And I can understand that they were scared of a fully automatic -- semiautomatic weapon. I can understand that. I can respect that, but as -- it's your job to protect those who didn't sign-up for this. And I'm glad that one of them stepped down. Happy to hear that. Pretty solid move.

But when it comes back to -- when we go back to the FBI and admitting, you know, their slip-up in not figuring out or, you know, not contacting the shooter before he committed the crime. I will restate that I do not know what goes on in an FBI investigation, and I know things slip through the cracks sometimes. And this was a really bad mess up, but they admitted their mistake and they apologized, which is more than I can say for any single person at all right now.

BERMAN: Emma Gonzalez, we appreciate you being with us. Thank you for your action. We wish you the best of luck.

I know there's an open house at the school on Sunday. Students head back to school next week. Our thoughts are with you because I know that's not going to be easy. So thanks for being with us.

GONZALEZ: Thank you very much for having me.

BERMAN: All right, when we continue an in-depth look at special counsel Robert Mueller. CNN's Chief Political Analyst Gloria Borger profiles a man who's been involved in some of the most important Justice Department investigations in its history.


[21:41:03] BERMAN: The breaking news tonight is yet more evidence that Special Counsel Robert Mueller has been busy indicting 22 people and companies over the last nine months. Securing five guilty pleas and just today getting the cooperation of former Trump campaign deputy chair Rick Gates.

So who is this virtually silent special counsel, a man of few words but clearly lots of action? Gloria Borger reports.


GLORIA BORGER, CNN CHIEF POLITICAL ANALYST (voice-over): Special Counsel Robert Mueller is a mystery man. Perhaps the most private public figure in Washington. But as the leader of the Russia investigation he's also a political ground zero.

UNIDENTIFIED MALE: I think the public trust in this whole thing is gone.

BORGER (voice-over): And in the sights of a President who wanted him fire. ANDERSON COOPER, CNN ANCHOR: Last year, the President have ordered the firing of Special Counsel Robert Mueller back down after the White House counsel threatened to quit.

BORGER (voice-over): Putting Mueller in a bizarre position of investigating whether the President tried to fire him. But you'll never hear about it from Mueller.

GARETT GRAFF, AUTHOR, "THE TREATH MATRIX": I mean this is someone who has turned down more press conferences and interviews than most people in Washington ever get the chance to give. He doesn't really live talking about himself. He doesn't really like speaking with the press.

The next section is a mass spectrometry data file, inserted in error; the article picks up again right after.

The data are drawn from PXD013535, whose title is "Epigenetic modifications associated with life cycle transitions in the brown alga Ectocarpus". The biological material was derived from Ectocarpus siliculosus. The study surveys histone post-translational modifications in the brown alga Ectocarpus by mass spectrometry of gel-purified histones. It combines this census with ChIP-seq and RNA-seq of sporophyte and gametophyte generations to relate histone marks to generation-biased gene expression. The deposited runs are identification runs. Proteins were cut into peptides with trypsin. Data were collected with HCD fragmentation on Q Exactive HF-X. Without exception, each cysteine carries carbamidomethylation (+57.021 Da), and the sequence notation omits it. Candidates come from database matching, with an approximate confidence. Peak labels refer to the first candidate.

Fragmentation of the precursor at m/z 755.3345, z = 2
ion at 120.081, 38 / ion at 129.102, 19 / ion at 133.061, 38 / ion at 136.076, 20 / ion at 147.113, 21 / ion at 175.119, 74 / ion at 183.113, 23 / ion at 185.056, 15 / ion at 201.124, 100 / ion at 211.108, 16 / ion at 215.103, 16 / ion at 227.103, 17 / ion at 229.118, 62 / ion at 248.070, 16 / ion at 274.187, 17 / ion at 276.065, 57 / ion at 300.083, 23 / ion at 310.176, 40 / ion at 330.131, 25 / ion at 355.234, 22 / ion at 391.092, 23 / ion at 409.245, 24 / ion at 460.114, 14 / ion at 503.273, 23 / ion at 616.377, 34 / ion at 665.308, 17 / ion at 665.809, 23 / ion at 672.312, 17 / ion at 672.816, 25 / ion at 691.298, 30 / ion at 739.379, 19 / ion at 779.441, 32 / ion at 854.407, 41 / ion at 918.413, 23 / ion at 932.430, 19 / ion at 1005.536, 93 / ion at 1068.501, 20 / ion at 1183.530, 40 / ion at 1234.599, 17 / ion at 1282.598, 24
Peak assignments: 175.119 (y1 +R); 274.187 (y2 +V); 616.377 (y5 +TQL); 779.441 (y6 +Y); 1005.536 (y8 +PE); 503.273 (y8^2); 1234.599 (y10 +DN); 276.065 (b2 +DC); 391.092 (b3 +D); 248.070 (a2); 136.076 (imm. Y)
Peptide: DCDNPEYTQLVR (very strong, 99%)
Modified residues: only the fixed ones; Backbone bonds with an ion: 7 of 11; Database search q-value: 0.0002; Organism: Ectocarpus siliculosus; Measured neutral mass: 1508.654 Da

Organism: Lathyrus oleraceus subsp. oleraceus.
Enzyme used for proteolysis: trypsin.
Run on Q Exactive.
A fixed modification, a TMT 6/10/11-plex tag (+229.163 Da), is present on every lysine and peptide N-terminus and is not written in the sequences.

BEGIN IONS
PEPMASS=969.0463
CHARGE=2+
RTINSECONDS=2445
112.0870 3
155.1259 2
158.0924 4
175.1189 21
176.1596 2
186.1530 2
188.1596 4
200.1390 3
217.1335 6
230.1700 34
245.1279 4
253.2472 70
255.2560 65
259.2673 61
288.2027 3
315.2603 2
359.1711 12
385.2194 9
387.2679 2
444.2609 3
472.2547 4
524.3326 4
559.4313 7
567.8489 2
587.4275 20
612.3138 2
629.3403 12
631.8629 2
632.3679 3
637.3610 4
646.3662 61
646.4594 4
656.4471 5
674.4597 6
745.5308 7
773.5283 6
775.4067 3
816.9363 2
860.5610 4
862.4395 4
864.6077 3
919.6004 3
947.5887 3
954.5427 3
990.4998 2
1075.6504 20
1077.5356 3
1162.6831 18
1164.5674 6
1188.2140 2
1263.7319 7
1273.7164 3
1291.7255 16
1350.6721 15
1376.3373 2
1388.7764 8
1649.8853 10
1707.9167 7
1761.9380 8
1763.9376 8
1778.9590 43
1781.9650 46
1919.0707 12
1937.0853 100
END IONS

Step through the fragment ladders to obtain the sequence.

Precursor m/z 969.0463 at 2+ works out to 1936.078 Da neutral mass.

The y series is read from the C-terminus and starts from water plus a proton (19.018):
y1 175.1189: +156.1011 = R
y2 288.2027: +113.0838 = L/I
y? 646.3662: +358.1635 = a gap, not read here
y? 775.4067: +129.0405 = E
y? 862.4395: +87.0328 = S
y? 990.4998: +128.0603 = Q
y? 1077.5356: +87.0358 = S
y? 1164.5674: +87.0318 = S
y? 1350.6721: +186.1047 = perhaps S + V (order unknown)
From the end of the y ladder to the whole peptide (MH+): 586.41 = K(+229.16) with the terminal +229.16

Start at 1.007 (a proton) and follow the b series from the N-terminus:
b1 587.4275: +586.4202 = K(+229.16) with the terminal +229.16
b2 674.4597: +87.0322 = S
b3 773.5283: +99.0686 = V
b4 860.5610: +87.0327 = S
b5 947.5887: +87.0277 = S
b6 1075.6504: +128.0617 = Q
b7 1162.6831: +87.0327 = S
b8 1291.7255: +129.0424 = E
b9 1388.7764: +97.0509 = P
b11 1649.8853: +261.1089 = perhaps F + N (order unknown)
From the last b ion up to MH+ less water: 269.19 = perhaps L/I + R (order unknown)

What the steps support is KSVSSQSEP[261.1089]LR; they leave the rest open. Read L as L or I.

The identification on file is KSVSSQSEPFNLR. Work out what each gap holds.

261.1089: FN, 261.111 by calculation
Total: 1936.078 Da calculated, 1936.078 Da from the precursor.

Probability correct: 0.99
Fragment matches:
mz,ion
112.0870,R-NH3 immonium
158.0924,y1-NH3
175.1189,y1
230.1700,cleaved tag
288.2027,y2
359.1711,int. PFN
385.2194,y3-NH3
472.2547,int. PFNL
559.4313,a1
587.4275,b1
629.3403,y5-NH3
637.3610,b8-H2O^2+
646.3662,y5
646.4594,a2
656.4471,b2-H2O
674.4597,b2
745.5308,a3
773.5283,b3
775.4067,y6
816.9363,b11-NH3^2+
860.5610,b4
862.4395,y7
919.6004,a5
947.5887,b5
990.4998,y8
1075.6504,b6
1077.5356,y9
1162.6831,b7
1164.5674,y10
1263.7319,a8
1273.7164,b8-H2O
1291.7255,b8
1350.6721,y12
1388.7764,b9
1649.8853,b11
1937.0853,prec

BORGER (voice-over): At the start, Mueller was a bipartisan favorite.

ROBERT RAY, INDIPENDENT COUSEL DURING BILL CLINTON INVESTIGATION: He would have been on anybody's list of let's say the top five people in the country to have, you know, taken on this kind of a responsibility.

UNIDENTIFIED MALE: We all need to let Mr. Mueller do his job. I think he's the right guy at the right time.

BORGER (voice-over): With a long resume. At 73 he's been involved for decades in some of the Justice Department's most celebrated cases. Mobster John Gotti, Panamanian dictator Manuel Noriega.


BORGER: And the Pan Am 103 bombing in Lockerbie Scotland in 1988, a case that's still remains personal.

MUELLER: I'll never forget the visit that I made to Lockerbie where I saw the saw the small wooden warehouse in which were stored the various affects of your loved ones. A white sneaker, a Syracuse sweatshirt, Christmas presents and photographs.

GRAFF: He's been effectively the same Bob Mueller in every place he has ever worked. Whether that was the U.S. attorney's office in San Francisco in the 1970s, whether that was the George H.W. Bush administration in the 1980s, whether that was the D.C homicide prosecutor's office in the 1990s or the FBI in the 2000s. He is a hard driving, he's tenacious, he is incredibly thorough and has a very strong sense of right or wrong.

BORGER (voice-over): Not Republican or Democrat.

PHILL MUDD, FRMR. FBI SENIOR INTELLIGENECE ADVISER: In one or half years or whatever, 2000, I didn't say hear him say anything political.

BORGER (on-camera): Really in Washington?

MUDD: Yes, I know that sounds weird. He might have said that guy's a jerk. I didn't see it as a partisan issue.

BORGER (on-camera): How would you describe his politics? LISA MONACO, FMR. MUELLER CHIEF OF STAFF: Not --

BORGER (on-camera): As in there are none?

MONACO: He's apolitical. He's nonpartisan. He is, I -- sorry, I think he's become quite clear, a pretty law and order guy. But he doesn't speak of things in political terms.

UNIDENTIFIED MALE: Ladies and gentlemen, the president of the United States.

BORGER (voice-over): Which is partly why President Bush picked him to run the FBI in 2001.

GEORGE BUSH, 43RD PRESIDENT OF UNITED STATES: The FBI must remain independent of politics and uncompromising in its mission.

BORGER (voice-over): Mueller arrived at the FBI just seven days before 9/11. He served most of his term under Bush. And when President Obama asked him to stay for two more years, it required an act of Congress the Senate approved 100-0.

His MO, a behind the books guy even after hours.

MUDD: People told me after that Christmas party, while we're going to the director's house, the guy who never really interacts with us. That at the end of the party that he would flick the lights. So, it's going to 7:09, at 9:03, it's like, well, on the invitation, 7:09 it's 9:03 lights on, that's kind of a signal.

[21:45:10] BORGER (voice-over): Married for 50 years to a former teacher, the father of two daughters. There still wasn't much small talk about family at work. A literally buttoned up and buttoned-down boss.

MUDD: I remember telling him, director you wear a white button down shirt everyday. Can you wear like tattered or something?

GRAFF: I asked him finally years after he had been director, you know, what was the deal with the white shirts when you were at the FBI? He said, "I understood I was leading the FBI through a wrenching period of change. I wanted to wear the white shirt because I wanted the other FBI agents to be able to know that this was still the agency that they had signed up to join.